Academic journal article Notes

A Guide to Essential American Indie Rock (1980-2005)

Academic journal article Notes

A Guide to Essential American Indie Rock (1980-2005)

Article excerpt

A GUIDE TO ESSENTIAL AMERICAN INDIE ROCK (1980-2005)

BY VINCENT J. NOVARA AND STEPHEN HENRY

Indie rock is a genre of popular music presently commanding more commercial success and academic attention than at any point in its relatively short history. The term "indie rock" was first introduced around 1980 in the United Kingdom where the first charts for independent artists were compiled. (1) The genre remains somewhat vaguely defined, but its practitioners are generally characterized by some degree of separation from the business practices and creative control of the large corporations operating major labels. Indie rock is more difficult to define in strictly musical terms, as it contains many subgenres that embrace rock music and other divergent styles equally. (2) However, while independence from major labels is of fundamental importance to indie rock, this factor alone is not enough to fully describe the genre. (3)

Partly as a result of the impulse to remain independent of mainstream expectations, a distinct indie rock sound has developed. (4) The hallmarks of this sound include: the careful balancing of pop accessibility with noise, playfulness in manipulating pop music formulae, sensitive lyrics masked by tonal abrasiveness and ironic posturing, a concern with "authenticity," and the cultivation of a "regular guy" (or girl) image. These characteristics constitute a shared pool of aesthetics common to the genre. Each individual artist makes use of these characteristics to a greater or lesser degree--no artist is likely to epitomize all of them--and individual styles develop, in part, through the emphasis or rejection of one or more characteristics, or the introduction of other, "non-indie" characteristics. In particularly creative instances entire subgenres have resulted from the manipulation of the indie rock formula. (5)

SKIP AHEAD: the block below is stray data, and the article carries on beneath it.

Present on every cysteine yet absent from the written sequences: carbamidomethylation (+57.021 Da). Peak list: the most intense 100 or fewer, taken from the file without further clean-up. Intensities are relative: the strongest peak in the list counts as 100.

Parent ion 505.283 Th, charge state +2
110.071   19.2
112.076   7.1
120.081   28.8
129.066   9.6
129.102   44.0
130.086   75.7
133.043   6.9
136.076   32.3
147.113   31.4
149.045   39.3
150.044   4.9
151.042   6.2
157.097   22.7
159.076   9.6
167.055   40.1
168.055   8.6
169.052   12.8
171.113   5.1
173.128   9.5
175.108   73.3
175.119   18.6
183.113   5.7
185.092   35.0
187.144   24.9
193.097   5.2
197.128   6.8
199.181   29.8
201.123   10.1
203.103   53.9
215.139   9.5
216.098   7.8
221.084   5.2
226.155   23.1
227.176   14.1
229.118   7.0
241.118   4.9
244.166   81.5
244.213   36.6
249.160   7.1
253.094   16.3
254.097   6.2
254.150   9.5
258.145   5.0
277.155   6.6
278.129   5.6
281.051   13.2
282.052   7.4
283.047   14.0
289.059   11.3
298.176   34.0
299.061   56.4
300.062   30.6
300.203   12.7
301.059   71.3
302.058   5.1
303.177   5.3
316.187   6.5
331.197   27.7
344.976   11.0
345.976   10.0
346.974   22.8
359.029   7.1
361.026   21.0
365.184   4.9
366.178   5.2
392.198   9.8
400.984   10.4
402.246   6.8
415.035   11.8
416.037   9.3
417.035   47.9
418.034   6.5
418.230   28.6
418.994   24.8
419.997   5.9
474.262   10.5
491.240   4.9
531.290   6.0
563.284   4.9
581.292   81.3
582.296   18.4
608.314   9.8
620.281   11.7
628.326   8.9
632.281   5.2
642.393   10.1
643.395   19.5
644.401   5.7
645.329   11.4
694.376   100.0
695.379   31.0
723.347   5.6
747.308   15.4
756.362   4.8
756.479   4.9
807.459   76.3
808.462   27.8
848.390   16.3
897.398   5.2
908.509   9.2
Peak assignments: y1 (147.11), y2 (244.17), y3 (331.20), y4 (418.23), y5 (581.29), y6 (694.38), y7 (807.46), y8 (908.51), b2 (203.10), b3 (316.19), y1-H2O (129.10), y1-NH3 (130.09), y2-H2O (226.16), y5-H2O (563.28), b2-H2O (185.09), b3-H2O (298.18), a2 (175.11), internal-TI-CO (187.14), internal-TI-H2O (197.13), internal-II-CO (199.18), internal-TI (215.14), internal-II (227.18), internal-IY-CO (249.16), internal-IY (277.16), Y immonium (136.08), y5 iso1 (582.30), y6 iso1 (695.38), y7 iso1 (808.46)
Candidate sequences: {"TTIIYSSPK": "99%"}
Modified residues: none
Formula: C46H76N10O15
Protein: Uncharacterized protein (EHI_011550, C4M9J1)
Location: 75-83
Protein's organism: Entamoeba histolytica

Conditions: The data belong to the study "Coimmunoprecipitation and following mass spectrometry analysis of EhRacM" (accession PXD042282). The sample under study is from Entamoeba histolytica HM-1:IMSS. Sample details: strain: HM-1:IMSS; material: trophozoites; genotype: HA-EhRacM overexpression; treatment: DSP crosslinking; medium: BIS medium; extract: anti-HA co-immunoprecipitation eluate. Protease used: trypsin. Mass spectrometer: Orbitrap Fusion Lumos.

Methodology

This guide provides a critical analysis of American indie rock recordings that, in the authors' estimation, best illustrate the genre's evolution from 1980 through 2005. (6) Rather than presenting a list of "best" albums, this essay focuses on selected albums that represent specific time periods and/or subgenres. Indie rock is a genre whose practitioners tend, like jazz musicians, to be highly conscious of their musical history and traditions, and indie rock artists are often acutely aware of the ways that their music fits into that history. Bearing this in mind, the recordings highlighted in this article are representative of their respective eras and illustrate ways that the "anxiety of influence" may be in play as the artists respond to, build on, challenge, or reject the works of their predecessors. (7) Since the historical context of each recording and the lineage of influence from artist to artist can be so important, the analysis that follows is arranged chronologically.

Reference and trade publications such as the All Music Guide, Pitchfork, Spin and other sources in academic popular music literature served as a bases for an objective selection process; however, some amount of subjectivity in the selections is unavoidable. For example, Guided by Voices' Bee Thousand (8) is here used to represent the "lo-fi" movement, whereas any number of albums by that band or others could have quite ably illustrated the characteristics of that subgenre. Although this guide is by no means all-inclusive, we hope it will serve as a starting point for collection managers interested in acquiring indie rock recordings for their collections, and for anyone else who may be interested in a basic introduction to the genre.

An Overview of American Indie Rock

What has come to be called indie rock grew out the "alternative" or "college rock" scenes of the 1980s. (9) While its pioneers may or may not have been "independent" per se, they are now regarded as such by virtue of being imitated and cited by true indie acts of the 1990s and beyond. …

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